```generic package METRIC is type COORDINATE is record X : SCALAR; Y : SCALAR; Z : SCALAR; end record; ... end; package BASE is new METRIC; use BASE; package LOCAL is new METRIC; use LOCAL; subtype BASE_COORD is BASE.COORDINATE; subtype LOCAL_COORD is LOCAL.COORDINATE; ```

Generic instantiation almost achieves what is needed but one may regret the need to use a more elaborate feature of the language: generic program units. In many teaching strategies this feature would only be encountered at the advanced level. Hence it is not really satisfactory that the user should be confronted with this degree of difficulty (on top of verbosity) for such a simple situation.

Moreover, the major drawback of the generic solution is that conversions between BASE_COORD and LOCAL_COORD are not possible, whether explicitly or implicitly, in the generic formulation. To achieve such conversion would require writing functions such as the following:

 ```function TO_BASE(A : LOCAL_COORD) return BASE_COORD is begin return BASE_COORD'(X => A.X, Y => A.Y, Z => A.Z); end; ```

This solution is far from satisfactory from a maintenance point of view, since the conversion has to be expressed by duplication of the structure within the aggregate. In particular, it has to express the structural correspondence on a component-by-component basis. Any change in the definition of the type COORDINATE would therefore require revision of the text of these conversion functions.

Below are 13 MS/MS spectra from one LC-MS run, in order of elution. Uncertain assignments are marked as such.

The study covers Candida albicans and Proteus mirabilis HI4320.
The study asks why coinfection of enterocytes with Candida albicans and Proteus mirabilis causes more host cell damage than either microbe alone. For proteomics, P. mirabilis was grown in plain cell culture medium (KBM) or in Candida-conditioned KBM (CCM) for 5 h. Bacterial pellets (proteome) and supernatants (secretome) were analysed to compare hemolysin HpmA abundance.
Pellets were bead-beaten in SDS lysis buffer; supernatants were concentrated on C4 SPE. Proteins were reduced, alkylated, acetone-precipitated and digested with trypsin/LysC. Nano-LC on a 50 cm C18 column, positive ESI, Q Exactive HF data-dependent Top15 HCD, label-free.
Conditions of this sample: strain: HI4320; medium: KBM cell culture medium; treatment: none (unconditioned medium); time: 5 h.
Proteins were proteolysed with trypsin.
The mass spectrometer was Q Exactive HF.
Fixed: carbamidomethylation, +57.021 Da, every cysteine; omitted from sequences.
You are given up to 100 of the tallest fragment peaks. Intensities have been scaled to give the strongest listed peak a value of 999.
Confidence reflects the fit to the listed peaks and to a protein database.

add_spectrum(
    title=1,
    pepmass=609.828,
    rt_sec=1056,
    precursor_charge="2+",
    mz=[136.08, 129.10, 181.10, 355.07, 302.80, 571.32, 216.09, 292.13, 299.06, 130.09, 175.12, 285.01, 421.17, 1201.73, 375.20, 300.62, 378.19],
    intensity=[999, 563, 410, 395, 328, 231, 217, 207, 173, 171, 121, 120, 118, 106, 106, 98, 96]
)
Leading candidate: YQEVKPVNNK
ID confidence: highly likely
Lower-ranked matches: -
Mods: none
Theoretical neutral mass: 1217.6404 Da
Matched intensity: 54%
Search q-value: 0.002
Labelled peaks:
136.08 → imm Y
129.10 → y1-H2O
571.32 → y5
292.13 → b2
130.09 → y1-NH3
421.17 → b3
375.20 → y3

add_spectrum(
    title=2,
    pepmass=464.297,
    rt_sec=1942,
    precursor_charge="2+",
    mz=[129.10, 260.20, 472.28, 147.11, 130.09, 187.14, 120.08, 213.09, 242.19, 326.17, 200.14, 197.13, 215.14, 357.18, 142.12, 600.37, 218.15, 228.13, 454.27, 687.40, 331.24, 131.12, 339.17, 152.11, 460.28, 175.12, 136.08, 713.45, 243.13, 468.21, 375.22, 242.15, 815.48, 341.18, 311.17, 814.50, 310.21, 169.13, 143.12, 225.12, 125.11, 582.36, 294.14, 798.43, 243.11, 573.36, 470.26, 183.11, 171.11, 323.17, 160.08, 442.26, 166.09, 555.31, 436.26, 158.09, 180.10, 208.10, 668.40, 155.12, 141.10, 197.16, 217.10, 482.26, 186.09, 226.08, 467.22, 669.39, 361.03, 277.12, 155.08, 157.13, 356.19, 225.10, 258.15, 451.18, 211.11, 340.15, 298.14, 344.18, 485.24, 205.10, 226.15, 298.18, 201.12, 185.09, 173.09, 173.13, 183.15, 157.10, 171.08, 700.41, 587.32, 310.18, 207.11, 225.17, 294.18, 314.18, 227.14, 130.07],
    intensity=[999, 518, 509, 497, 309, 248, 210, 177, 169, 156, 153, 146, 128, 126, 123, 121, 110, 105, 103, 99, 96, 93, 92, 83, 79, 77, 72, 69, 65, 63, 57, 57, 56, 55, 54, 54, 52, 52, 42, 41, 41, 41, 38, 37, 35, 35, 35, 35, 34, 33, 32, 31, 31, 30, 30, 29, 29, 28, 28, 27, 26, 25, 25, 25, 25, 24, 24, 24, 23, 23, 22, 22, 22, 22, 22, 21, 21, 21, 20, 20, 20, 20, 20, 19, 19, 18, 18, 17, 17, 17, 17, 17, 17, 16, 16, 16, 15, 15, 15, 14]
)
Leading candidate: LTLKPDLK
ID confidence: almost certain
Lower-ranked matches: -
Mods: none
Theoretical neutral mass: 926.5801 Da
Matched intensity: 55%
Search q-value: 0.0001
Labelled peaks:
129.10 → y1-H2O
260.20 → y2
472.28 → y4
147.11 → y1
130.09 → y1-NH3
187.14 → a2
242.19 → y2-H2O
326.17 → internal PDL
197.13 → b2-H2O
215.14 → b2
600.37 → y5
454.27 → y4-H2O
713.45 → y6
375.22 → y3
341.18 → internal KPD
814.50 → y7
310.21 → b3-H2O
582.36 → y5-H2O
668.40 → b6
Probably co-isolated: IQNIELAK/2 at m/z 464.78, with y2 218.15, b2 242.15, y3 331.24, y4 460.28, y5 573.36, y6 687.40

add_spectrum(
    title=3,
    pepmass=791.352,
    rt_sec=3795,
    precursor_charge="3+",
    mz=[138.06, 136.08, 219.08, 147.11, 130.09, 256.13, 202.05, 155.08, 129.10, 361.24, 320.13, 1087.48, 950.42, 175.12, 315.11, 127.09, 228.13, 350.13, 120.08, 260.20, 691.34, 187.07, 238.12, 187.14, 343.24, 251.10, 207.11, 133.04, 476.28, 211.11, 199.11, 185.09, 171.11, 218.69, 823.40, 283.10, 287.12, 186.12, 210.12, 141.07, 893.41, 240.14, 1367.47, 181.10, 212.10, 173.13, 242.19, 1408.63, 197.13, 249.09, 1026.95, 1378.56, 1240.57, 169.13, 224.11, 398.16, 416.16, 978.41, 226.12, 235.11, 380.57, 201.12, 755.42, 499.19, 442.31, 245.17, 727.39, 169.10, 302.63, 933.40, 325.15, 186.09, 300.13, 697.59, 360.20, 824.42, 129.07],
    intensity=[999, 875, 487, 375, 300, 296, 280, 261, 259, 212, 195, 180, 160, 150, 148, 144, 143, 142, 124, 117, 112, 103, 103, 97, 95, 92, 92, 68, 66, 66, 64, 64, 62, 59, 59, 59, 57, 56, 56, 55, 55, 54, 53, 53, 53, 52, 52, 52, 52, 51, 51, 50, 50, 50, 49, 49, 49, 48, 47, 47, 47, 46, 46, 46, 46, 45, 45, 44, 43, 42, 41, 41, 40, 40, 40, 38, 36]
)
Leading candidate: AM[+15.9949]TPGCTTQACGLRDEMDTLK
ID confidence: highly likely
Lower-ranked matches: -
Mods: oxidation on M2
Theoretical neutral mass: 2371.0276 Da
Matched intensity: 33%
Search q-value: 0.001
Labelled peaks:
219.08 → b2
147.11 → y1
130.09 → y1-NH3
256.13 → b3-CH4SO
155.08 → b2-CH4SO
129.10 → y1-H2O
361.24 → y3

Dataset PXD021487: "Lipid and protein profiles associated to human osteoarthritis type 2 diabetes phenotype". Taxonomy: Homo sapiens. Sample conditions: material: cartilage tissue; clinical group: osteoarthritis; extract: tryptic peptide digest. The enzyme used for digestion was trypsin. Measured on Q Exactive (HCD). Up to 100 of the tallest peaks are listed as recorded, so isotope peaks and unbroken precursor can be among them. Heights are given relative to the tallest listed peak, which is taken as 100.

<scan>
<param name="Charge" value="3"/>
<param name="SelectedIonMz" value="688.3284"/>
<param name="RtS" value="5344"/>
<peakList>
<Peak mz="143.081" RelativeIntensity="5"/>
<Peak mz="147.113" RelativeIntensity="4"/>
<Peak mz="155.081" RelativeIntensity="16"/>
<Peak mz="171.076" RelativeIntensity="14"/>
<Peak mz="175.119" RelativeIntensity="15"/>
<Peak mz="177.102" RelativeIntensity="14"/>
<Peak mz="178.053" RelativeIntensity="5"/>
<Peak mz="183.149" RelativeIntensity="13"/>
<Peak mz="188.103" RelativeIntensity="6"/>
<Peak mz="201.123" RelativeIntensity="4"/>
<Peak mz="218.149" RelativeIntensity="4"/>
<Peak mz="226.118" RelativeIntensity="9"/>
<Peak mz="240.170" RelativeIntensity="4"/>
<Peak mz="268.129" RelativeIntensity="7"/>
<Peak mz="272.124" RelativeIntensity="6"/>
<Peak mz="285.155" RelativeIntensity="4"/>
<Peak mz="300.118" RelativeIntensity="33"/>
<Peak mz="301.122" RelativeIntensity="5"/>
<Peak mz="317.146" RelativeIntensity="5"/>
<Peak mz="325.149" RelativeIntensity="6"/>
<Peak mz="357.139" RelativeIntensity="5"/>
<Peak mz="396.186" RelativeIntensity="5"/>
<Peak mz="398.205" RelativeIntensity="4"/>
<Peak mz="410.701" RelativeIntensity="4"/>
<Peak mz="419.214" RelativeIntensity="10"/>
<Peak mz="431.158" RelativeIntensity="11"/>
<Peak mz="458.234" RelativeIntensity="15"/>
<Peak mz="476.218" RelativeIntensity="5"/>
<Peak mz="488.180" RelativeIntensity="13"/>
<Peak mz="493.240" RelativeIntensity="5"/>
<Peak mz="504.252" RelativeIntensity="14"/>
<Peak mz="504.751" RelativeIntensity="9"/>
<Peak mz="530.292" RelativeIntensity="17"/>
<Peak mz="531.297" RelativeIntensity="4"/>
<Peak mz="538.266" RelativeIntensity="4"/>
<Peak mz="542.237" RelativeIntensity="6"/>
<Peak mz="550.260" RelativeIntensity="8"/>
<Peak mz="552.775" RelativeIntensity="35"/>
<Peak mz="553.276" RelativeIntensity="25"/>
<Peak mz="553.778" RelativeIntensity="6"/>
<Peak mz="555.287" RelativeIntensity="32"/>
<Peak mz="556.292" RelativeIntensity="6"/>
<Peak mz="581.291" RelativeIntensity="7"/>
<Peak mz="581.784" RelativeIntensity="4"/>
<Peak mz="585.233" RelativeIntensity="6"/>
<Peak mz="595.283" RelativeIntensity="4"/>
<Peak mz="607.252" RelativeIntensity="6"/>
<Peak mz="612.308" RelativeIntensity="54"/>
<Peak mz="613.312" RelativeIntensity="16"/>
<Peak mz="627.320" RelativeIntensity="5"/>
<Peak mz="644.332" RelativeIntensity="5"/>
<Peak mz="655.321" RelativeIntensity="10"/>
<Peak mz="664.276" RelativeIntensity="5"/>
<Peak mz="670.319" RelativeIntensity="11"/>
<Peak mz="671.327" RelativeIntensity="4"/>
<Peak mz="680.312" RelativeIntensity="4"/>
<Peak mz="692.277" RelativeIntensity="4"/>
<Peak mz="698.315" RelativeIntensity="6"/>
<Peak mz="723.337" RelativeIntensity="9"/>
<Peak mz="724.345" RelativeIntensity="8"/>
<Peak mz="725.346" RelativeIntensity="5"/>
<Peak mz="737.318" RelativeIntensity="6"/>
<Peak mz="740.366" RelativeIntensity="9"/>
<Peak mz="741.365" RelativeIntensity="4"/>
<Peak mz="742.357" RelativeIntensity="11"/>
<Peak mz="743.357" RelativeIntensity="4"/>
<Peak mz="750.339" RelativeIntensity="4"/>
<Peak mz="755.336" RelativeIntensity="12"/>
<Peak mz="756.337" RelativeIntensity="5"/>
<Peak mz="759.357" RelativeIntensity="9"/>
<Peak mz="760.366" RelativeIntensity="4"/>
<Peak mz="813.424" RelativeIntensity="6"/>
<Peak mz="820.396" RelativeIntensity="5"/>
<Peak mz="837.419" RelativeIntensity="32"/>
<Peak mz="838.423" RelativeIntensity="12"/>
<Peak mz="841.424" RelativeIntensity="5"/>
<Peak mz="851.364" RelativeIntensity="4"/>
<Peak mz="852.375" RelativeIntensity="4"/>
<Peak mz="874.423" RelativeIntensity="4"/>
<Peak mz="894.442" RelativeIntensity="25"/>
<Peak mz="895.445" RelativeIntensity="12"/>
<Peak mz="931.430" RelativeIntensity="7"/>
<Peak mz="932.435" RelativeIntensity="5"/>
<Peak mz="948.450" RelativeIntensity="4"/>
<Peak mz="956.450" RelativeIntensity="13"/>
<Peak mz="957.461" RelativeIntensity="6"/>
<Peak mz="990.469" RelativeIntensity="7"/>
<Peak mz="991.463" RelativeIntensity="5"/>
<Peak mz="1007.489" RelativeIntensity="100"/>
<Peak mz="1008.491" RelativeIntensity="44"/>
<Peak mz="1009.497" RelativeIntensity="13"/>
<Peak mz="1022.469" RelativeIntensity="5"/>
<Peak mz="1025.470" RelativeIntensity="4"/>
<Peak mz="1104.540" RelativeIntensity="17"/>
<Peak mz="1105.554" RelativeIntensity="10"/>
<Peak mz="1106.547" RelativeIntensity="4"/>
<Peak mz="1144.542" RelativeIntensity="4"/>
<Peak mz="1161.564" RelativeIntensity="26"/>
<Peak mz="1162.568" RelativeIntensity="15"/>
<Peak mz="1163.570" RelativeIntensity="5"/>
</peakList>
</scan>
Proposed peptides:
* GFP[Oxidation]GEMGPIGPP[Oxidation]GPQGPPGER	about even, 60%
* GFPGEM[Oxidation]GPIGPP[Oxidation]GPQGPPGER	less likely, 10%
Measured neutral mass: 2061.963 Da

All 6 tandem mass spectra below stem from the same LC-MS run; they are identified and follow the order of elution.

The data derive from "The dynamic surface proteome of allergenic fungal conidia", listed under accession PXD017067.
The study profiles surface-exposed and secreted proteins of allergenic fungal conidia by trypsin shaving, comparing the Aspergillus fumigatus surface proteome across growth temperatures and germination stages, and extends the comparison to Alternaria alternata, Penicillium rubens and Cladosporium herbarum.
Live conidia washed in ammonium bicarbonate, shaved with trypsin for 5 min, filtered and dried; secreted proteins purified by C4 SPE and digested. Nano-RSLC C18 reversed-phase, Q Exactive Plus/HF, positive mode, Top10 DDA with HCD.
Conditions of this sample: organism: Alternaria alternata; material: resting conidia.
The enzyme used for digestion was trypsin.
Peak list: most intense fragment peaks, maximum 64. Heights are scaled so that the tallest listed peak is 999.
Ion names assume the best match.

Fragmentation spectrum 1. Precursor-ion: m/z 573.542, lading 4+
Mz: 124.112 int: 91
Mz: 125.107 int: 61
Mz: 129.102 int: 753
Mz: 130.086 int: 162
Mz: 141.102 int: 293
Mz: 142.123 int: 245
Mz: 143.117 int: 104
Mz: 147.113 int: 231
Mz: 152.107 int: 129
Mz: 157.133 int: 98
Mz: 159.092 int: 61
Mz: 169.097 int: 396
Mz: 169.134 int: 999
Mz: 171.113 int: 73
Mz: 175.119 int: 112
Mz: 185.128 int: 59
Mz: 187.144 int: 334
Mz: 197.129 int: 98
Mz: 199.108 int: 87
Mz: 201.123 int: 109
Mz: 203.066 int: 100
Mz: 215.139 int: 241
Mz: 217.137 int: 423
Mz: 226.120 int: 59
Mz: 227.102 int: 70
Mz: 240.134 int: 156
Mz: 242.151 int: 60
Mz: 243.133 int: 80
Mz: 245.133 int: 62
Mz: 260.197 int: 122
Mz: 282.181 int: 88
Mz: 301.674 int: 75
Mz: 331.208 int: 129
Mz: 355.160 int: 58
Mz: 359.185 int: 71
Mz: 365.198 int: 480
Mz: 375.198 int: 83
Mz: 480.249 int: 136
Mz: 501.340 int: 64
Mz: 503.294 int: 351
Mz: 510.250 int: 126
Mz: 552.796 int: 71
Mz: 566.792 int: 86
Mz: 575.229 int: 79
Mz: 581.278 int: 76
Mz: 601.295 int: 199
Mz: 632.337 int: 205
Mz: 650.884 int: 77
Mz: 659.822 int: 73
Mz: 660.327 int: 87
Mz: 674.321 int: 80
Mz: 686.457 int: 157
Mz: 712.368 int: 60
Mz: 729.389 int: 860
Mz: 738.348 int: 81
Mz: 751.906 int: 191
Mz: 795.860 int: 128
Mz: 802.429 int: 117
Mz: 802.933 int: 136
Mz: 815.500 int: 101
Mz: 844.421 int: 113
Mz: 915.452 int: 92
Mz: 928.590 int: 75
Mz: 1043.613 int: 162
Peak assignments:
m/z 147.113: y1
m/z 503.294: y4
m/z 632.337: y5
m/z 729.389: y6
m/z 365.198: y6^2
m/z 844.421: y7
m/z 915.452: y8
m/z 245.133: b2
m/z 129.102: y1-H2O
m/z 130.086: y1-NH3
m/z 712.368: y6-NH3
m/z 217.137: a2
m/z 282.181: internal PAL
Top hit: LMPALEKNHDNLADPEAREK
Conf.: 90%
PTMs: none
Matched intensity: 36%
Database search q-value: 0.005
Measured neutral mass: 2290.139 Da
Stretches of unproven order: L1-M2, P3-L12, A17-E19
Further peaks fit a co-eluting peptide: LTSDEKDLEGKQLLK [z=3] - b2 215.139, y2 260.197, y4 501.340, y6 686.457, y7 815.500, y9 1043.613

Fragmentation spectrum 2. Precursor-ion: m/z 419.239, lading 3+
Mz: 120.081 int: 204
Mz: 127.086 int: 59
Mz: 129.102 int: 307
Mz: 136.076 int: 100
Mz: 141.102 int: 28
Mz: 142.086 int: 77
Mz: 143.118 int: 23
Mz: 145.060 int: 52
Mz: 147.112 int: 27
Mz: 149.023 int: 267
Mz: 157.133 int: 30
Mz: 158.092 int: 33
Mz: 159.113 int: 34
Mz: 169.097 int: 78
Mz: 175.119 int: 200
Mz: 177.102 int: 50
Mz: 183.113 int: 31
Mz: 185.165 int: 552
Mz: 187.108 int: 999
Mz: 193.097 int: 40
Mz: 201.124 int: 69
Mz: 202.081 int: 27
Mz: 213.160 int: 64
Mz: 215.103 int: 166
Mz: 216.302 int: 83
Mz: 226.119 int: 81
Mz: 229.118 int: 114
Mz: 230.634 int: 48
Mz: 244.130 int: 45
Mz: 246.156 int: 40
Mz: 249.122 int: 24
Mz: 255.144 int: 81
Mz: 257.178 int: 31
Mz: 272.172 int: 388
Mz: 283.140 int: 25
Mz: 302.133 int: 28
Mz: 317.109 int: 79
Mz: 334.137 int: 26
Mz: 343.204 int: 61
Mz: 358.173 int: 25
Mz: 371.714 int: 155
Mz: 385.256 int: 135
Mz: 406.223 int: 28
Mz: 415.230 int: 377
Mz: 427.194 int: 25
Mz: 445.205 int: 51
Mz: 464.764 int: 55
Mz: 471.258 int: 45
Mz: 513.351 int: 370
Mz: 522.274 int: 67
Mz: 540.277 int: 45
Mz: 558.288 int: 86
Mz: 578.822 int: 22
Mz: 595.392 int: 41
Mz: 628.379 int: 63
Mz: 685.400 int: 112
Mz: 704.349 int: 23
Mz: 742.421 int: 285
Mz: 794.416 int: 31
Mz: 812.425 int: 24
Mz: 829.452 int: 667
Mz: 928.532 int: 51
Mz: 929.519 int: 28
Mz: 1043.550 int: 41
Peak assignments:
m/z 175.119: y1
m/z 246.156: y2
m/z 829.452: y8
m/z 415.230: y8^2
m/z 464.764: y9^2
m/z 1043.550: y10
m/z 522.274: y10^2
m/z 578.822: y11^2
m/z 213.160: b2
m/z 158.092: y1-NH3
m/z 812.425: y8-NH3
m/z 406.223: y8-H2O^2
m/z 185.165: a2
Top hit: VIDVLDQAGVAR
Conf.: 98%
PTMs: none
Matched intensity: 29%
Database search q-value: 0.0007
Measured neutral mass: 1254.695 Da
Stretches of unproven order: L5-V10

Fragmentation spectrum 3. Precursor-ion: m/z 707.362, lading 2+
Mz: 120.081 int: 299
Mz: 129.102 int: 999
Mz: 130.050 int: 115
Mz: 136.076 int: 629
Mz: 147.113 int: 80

The approach taken for conversions is far simpler in the case of derivation: if a type is derived from another one, then it is immediately known that the two types have the same structure - by construction. Hence there is no need to detect structural similarity.

Another approach in the case of the type SCALAR would be to copy the type definition. Thus assuming a range constraint for illustration:

 ```D : constant := 8; L : constant := 0.0; U : constant := 1.0E6; type SCALAR is digits D range L .. U; ```

we may just provide identical type definitions:

 ```type MASS is digits D range L .. U; type LENGTH is digits D range L .. U; ```

This copying technique works in the case of numeric types, in particular for explicit conversions. However there are methodological objections to the fact that the sameness is hidden. In order to understand that the two types are similar we have to compare D, L, and U. But the intention does not appear. Actually there could be situations where these same constants D, L, and U are used in a third type by accident. Conversely, there are situations where we want two types to be similar although their range need not be the same.

The superiority of the derivation approach for copying comes from the fact that the intention is made explicit by naming the parent type, even if the derived type has a different range:

`    type VELOCITY is new SCALAR range   ...   ;`